Castren Matthias Alexander

(02.12.1813 - 07.05.1852)


Russian philologist of Finnish origin, researcher of Finno-Ugric and Samoyed languages, Finnish and Sami folklore; founder of comparative uralistics.

Born in the small town of Tervola, the Grand Duchy of Finland, the Russian Empire in a family of Finnish Swedes. He received his first name in honor of the pastor’s uncle, and the second in honor of Emperor Alexander I. The family was quite large - except for Matthias, the parents had 5 more children. Despite the death of his father and the difficult financial situation, at the age of 16 Matthias entered the University of Helsinki. Schoolmates noted that Katren was a thoughtful and somewhat absent-minded student who had few friends. In the first summer holidays, he left Helsinki for his mother and gave private lessons to local schoolchildren to help his family. At the university, Castren placed emphasis on learning languages. On this path he was pushed to read the books of Rasmus Rask - a Danish linguist who specialized in oriental languages.

In 1830, Castren re-entered the University of Helsinki. In 1836 he received the degree of candidate of philosophy. While still a student, he became interested in Finnish language and folklore.

In the summer of 1838, Castren made his first scientific trip to Finnish Lapland, where he studied Sami, as well as Sami folklore and Sami mythology. Kastren used the collected materials for his dissertation “On the Relationship of Declinations in Finnish, Estonian, and Sami Languages”, which he prepared in 1839.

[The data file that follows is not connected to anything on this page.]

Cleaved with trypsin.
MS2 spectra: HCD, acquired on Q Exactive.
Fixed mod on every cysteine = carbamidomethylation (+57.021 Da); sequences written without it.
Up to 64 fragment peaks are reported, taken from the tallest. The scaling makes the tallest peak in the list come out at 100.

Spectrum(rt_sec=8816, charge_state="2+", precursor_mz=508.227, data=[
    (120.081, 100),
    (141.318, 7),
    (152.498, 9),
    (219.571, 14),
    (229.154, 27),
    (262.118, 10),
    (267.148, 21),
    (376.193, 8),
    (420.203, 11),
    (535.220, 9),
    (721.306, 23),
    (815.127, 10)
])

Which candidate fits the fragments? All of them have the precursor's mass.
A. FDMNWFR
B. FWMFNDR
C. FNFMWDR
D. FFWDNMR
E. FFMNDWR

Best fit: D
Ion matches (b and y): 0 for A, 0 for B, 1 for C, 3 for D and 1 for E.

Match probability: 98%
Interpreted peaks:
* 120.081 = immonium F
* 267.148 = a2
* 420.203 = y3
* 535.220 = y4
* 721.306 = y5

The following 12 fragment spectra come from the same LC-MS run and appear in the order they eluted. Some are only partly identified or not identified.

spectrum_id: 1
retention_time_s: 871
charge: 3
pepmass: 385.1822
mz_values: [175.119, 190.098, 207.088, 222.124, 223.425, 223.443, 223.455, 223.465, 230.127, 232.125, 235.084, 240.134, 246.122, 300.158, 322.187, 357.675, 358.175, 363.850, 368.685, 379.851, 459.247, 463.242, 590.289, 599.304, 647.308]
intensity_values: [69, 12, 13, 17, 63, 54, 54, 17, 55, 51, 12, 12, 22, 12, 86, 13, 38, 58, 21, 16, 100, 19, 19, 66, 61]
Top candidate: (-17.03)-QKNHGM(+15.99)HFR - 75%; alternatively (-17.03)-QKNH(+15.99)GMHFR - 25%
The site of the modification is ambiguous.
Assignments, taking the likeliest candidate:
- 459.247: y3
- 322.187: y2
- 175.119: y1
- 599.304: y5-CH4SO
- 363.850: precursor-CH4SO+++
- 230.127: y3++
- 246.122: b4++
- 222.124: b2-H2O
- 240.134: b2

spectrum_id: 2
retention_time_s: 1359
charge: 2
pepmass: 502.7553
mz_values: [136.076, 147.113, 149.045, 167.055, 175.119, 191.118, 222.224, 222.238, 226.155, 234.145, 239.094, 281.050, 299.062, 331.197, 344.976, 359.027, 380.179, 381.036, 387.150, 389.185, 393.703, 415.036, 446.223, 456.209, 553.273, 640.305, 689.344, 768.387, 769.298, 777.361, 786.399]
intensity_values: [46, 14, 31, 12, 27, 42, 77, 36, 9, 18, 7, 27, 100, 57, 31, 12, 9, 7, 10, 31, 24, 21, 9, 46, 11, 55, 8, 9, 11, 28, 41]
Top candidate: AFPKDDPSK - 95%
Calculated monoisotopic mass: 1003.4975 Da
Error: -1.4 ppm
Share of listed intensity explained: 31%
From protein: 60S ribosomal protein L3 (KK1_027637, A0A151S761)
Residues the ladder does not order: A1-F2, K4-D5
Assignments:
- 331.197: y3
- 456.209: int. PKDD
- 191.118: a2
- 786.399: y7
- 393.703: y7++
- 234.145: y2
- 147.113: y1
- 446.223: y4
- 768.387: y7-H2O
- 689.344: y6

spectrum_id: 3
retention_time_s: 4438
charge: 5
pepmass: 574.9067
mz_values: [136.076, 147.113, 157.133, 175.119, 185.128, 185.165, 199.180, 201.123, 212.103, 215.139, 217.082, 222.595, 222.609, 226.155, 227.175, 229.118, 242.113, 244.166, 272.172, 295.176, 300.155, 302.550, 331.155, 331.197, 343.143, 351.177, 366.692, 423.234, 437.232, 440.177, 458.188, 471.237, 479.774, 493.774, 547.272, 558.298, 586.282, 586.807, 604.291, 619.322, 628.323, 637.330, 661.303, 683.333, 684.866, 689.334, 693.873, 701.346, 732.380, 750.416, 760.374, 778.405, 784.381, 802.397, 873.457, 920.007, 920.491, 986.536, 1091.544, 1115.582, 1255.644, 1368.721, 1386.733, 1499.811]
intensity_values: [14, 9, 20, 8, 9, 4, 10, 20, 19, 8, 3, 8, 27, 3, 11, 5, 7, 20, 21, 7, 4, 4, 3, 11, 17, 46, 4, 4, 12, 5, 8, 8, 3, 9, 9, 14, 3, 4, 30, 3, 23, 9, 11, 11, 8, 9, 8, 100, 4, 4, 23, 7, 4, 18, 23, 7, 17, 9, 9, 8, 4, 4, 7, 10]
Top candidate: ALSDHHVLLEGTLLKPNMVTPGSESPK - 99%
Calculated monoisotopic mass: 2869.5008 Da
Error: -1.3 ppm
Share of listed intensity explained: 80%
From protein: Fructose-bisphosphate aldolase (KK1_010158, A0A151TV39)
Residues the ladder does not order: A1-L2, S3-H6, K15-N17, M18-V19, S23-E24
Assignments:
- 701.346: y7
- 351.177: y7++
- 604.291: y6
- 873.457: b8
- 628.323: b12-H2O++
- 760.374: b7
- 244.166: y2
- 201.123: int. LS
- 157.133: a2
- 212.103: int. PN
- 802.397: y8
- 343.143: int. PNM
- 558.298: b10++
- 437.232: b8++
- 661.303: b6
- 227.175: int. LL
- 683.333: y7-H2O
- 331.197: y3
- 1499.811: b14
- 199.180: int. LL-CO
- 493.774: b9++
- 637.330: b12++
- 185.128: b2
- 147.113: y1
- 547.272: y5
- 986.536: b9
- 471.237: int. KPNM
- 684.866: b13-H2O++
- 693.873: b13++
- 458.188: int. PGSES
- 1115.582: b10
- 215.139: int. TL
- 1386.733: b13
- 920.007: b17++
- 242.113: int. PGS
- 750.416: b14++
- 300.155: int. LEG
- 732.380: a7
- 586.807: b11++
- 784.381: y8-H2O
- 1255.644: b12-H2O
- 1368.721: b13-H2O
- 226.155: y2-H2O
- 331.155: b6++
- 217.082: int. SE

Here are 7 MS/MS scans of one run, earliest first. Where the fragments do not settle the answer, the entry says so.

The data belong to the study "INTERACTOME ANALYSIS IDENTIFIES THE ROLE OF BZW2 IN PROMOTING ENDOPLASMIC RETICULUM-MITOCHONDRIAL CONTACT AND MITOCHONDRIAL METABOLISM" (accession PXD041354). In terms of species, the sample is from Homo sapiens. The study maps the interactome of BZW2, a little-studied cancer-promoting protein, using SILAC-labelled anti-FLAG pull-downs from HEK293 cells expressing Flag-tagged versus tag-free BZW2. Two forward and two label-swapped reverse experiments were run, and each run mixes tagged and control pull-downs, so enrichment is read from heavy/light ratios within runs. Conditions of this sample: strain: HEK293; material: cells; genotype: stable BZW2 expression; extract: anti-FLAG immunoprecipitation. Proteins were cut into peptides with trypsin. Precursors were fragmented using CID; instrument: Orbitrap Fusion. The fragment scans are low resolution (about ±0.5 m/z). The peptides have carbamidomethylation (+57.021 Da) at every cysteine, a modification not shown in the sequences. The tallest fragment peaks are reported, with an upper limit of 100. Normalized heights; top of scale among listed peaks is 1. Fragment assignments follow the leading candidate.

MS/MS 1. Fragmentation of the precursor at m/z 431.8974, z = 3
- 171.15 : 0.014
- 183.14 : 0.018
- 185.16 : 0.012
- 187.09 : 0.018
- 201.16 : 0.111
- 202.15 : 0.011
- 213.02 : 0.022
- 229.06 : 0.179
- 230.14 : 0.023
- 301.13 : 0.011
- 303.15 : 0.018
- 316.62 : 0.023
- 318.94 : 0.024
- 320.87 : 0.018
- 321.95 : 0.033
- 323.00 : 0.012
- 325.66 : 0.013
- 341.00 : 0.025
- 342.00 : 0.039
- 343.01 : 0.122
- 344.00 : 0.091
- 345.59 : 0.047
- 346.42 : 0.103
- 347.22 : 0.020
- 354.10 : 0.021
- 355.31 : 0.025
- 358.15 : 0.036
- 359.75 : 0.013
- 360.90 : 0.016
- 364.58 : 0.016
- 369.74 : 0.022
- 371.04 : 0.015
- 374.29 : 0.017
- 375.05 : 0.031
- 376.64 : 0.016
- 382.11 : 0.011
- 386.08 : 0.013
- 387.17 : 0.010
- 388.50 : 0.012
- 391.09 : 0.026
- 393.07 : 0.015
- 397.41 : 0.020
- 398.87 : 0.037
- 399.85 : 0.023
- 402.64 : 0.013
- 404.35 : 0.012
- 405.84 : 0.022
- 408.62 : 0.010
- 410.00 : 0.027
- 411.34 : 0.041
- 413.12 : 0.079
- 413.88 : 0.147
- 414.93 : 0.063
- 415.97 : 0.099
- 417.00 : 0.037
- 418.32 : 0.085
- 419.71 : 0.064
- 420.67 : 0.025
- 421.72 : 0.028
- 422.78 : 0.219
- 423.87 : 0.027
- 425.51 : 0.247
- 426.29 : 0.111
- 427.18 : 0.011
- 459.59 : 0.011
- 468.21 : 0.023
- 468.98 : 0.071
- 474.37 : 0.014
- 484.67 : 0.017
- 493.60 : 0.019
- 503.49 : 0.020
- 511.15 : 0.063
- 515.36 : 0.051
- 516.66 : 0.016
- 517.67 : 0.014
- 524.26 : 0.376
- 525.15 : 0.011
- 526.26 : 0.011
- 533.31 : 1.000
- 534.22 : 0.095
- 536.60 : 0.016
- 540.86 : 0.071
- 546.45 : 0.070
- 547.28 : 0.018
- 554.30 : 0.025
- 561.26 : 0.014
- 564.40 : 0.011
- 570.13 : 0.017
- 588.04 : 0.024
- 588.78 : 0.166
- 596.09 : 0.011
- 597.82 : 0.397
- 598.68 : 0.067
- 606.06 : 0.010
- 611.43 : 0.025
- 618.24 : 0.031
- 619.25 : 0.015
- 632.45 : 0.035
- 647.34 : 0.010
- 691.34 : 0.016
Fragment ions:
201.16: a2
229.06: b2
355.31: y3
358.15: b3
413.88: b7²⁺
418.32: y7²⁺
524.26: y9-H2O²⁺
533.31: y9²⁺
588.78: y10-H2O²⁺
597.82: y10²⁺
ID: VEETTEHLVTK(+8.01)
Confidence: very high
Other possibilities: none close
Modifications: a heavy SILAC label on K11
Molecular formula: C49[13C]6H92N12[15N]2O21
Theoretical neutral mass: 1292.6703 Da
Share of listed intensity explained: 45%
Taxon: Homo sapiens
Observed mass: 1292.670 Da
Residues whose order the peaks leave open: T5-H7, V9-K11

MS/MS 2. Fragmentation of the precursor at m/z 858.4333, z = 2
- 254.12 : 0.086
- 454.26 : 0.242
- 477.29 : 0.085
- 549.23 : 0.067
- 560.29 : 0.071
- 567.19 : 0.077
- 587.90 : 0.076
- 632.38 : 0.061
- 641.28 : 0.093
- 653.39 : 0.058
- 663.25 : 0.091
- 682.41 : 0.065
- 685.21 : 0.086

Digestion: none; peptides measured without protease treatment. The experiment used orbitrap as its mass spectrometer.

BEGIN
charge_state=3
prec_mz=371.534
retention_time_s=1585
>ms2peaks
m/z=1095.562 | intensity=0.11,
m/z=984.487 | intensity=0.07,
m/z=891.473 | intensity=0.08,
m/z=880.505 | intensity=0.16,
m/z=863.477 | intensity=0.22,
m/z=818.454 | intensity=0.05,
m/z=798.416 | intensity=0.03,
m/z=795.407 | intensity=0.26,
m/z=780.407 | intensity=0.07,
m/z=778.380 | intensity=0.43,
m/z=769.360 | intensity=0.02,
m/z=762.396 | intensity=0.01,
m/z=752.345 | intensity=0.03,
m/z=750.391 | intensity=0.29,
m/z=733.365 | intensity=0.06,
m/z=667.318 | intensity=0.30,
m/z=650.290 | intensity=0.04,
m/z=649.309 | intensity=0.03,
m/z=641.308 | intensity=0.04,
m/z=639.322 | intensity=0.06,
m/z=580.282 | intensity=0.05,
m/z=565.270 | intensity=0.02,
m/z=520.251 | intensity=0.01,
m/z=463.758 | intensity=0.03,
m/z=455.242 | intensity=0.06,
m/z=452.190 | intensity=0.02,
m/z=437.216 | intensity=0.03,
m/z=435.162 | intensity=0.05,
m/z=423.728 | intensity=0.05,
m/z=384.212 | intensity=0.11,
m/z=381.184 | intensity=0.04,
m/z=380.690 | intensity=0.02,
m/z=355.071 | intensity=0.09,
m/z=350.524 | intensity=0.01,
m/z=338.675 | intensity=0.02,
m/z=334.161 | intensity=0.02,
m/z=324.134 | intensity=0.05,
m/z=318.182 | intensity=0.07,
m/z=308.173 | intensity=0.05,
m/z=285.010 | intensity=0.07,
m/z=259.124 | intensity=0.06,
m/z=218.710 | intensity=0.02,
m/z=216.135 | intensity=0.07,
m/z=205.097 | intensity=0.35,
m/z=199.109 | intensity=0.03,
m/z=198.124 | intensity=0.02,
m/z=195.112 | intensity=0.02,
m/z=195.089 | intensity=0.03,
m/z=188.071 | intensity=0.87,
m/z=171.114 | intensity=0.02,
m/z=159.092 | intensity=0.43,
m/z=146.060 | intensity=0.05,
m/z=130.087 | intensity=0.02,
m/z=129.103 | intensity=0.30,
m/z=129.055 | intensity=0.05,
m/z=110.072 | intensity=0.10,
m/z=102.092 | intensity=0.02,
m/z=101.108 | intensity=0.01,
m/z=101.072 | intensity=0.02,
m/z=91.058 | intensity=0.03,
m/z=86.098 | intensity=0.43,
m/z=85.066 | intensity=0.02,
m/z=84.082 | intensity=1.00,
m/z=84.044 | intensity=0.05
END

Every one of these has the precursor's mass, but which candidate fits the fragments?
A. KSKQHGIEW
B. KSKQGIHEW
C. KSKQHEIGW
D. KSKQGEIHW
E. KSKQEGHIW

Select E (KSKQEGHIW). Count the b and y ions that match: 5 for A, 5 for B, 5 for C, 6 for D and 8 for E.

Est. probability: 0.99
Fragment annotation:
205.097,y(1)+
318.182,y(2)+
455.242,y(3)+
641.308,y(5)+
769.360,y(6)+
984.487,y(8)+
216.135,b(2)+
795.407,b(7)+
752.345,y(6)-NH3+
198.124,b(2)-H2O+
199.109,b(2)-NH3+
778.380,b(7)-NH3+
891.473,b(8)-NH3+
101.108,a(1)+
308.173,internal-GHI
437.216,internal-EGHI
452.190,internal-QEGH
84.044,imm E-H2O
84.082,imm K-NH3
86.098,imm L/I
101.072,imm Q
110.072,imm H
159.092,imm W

In 1839, Castren traveled around Karelia, and in 1841, together with Elias Lennrot, went on a three-year trip to the Urals. This trip was preceded by the publication of the Swedish translation of Kalevala by Castren. Upon his return, Castren published monographs on Mari and Komi languages.

In 1845, Castren defended his doctoral thesis, in which he proposed a hypothesis about the genetic relationship of the Ural and Altai languages. In the same year, his article in Swedish “On the Meaning of Emphasis in Sami” was published.

In the same 1845, Castren, on behalf of the St. Petersburg Academy of Sciences, went to Siberia to further study local languages. During his expedition, he visited the cities of Tobolsk, Berezov and Obdorsk and explored the basins of such rivers as the Irtysh, Ob and Yenisei. He also traveled around the Achinsk and Minusinsk steppes, as well as the Sayan Mountains and the Baikal region.

From a trip to Siberia, he returned in 1849 with a completely undermined health and materials for subsequent works.

From 1851, Castren was a professor at the University of Helsinki for the first time at the Department of Finnish Philology and worked on a dictionary of Samoyedic languages.

He died of tuberculosis in Helsinki, buried in the Khetaniemi cemetery.

Two small islands east of the island of Northkapp, north of the island of Northeastern Land, Svalbard. The coordinates are 80° 20'N   20° 00'E.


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